1) Dialogue Comes From Character
If you’re struggling to write dialogue and it just isn’t flowing, the problem is more than likely with your character.
Developing a unique, eccentric or opinionated character will do wonders when you’re writing your dialogue.
Instead of wondering what unique, interesting and memorable things your character can say, it will just flow off the page.
2) If in Doubt, Stereotype
There is no room for political correctness in screenwriting. Stereotyping is a really great way of making your characters more interesting and in-depth. Enhance their culture, show their backgrounds and experiences.
Expanding on this, you can subvert expectations and create a stereotypical character that has opposite traits to what the audience were expecting. Some examples:
Sherminator (American Pie): The nerdy kid who is actually confident with the ladies, the ‘smooth-talker’.
John Coffey (The Green Mile): The large and muscular convict whom is actually very caring and gentle.
3) Be Brief and Punchy
Dialogue is at its best when characters are straight to the point, short, sharp and sometimes curt. The audience don’t have time for long explanations, they want to see drama, conflict, tension and action.
You may think this is a contradiction to rule 7 (don’t be too literal), however there’s a time and a place to be brief and punchy. Usually when tension is rising and conflict is beginning .
4) Make Your Characters Combative
If your scenes lack interest or engagement, make you characters very combative and argumentative. Have your two characters in a scene have completely opposing views, so when you put them in a room together they clash.
Audiences can’t get enough of drama. Try not to write petite arguments all the time but deep and reasonable arguments that the audience can get behind.
5) Everyone Should Talk in a Separate and Unique Way
A common problem in many screenplays I read are that the characters tend to talk in a very similar manner. I’m not just talking about accents here, I’m talking about what they choose to say and what their values are.
If everyone talks the same, says similar things and in a similar way, it just gets boring… Mix cultures, mix opinions and mix accents; it truly is really interesting to watch.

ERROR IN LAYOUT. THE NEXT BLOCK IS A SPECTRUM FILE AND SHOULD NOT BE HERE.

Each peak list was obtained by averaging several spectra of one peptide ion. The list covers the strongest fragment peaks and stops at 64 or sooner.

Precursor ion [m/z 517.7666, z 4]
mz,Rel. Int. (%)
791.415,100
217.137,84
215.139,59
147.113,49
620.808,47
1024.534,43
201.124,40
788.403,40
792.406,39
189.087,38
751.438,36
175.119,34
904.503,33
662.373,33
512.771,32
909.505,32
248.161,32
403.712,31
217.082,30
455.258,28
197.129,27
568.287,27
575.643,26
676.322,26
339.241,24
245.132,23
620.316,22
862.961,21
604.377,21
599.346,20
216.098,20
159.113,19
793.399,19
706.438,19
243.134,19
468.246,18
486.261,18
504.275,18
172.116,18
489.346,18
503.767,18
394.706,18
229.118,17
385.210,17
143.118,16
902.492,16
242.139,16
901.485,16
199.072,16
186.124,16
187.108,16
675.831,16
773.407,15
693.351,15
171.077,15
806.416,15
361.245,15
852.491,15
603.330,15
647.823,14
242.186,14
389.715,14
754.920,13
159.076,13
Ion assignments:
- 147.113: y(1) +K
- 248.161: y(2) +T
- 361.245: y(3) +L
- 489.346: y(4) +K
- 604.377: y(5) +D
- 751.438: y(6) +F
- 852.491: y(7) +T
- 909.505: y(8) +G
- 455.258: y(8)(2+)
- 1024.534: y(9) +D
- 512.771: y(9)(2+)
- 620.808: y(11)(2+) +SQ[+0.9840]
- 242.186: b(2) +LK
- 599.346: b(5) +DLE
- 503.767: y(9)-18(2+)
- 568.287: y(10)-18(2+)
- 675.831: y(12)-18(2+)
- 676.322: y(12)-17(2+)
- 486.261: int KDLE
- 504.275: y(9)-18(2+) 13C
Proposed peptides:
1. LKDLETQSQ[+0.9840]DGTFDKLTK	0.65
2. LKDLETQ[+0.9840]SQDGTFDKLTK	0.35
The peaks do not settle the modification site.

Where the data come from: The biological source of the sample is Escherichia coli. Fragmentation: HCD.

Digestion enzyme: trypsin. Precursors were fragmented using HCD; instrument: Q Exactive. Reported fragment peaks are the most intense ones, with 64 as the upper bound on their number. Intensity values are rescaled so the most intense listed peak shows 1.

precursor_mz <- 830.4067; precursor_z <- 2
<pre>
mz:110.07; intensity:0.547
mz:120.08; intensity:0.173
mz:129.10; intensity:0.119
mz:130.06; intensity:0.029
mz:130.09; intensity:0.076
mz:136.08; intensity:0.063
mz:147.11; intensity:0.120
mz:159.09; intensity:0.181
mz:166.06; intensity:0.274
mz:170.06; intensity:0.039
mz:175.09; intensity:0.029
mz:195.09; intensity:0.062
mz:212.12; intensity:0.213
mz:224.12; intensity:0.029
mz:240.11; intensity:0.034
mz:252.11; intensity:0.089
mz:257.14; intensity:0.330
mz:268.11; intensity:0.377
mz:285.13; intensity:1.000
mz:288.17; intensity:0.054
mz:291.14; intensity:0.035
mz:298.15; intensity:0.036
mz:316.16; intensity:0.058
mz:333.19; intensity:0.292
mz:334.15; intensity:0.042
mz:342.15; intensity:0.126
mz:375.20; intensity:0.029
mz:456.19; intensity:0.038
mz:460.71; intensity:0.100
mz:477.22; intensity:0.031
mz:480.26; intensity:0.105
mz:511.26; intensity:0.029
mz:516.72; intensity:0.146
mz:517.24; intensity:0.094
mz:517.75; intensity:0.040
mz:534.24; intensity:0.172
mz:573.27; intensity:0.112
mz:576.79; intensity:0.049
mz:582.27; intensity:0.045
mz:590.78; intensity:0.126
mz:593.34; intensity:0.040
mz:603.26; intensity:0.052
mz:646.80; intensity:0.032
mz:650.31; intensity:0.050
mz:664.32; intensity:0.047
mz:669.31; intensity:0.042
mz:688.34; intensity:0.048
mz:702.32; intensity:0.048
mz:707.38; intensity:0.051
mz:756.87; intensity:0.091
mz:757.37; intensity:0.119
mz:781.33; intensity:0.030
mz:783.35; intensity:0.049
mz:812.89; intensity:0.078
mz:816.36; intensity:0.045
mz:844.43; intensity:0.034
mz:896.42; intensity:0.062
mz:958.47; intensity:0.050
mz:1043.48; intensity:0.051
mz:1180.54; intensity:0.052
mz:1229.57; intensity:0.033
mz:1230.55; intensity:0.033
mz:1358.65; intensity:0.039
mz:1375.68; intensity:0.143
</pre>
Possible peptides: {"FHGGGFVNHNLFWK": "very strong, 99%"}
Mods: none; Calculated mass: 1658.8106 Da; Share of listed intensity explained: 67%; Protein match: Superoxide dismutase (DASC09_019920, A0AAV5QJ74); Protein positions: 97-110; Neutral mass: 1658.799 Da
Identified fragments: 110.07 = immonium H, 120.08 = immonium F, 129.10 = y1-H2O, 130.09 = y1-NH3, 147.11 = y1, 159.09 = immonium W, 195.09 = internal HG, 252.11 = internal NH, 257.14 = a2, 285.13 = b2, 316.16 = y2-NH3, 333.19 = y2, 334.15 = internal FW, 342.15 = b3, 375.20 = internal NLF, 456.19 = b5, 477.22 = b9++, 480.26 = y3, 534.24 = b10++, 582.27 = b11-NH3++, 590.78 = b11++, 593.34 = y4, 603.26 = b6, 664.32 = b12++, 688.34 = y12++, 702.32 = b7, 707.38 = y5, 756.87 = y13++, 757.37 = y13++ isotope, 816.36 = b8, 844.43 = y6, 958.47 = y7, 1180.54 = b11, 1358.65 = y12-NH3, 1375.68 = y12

Great examples of this are: Django: Unchained, Untouchable and Lock Stock and Two Smoking Barrels.
TIP: Take away all of your characters names in a scene. If you gave your script to a friend or family member would they be able to tell who’s who by the way they talk?
6) Don’t Repeat Information to the Audience
It’s a huge NO NO to repeat information in screenplays. Repeating in dialogue what has been shown in action is bad. Repeating information in dialogue that we’ve already heard in dialogue is forbidden.
Once you tell the audience something, don’t repeat it again as it gets boring and can take them out of your story.
But what if I have to repeat information to a new character?
If you have to repeat information to a new character, this can be done in a matter of ways, just get creative with it! A phone call we can’t hear? A text? A note? – The audience will know what it’s about from the characters reaction and response.
7) Don’t be too Literal
Being straight forward will really let your dialogue down. Be vague, let the audience try and figure things out slowly throughout the story.
Here are two examples of dialogue and you tell me which one you would be more interested in…
CHARACTER 2 — “You don’t trust me?”
CHARACTER 1 (option 1) — “I don’t trust you because you cheated on me, you know with my best friend Emily!?”
CHARACTER 1 (option 2) — “You know perfectly well why I don’t trust you.”
Be subtle, be ambiguous; it evokes curiosity which engages the audience.
8) Use Subtext
Subtext isn’t used enough in screenplays, so I’m going to define it and give you a couple of basic examples.
Subtext is when a characters dialogue has an underlying meaning, which isn’t what they’re direct saying. For example:
CHARACTER 1 — “How are you?”
CHARACTER 2 — “Yea I’m fine.” (not fine/sad)
CHARACTER 1 — “Do you even like me?”
CHARACTER 2 — “Like? I hate you for what you’ve done to me.” (I love you/I want you back)
Subtext won’t work without context!
Try to hide characters feelings, subtly get the audience to figure what they truly mean, but don’t actually vocalise it.
If you can master subtext, you can master dialogue!